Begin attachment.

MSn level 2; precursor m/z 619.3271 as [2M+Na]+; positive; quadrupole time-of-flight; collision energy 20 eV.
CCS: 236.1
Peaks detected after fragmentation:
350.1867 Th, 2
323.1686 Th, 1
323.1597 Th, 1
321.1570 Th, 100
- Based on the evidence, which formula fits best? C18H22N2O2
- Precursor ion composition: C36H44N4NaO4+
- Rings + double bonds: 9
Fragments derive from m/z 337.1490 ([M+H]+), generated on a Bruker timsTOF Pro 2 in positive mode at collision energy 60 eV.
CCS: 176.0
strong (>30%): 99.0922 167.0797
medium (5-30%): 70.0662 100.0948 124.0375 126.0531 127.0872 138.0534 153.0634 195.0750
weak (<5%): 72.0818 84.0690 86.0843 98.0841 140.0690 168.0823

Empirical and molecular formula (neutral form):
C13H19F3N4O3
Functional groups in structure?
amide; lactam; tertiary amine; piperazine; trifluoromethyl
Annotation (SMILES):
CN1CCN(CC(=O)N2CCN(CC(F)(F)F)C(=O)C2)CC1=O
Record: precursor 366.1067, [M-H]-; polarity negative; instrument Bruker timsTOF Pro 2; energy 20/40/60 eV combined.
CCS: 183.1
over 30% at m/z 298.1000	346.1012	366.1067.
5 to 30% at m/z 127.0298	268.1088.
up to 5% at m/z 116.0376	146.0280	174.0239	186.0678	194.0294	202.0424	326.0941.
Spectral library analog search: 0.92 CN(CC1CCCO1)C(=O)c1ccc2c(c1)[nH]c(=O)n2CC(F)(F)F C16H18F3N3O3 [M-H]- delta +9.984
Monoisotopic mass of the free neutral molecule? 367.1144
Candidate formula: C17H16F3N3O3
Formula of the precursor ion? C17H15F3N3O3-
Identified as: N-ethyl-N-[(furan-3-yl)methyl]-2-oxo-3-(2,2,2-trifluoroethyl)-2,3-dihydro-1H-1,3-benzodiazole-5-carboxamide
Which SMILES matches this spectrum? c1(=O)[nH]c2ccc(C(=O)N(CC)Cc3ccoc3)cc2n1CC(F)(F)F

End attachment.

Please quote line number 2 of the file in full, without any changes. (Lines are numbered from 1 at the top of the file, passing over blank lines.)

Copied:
CCS: 236.1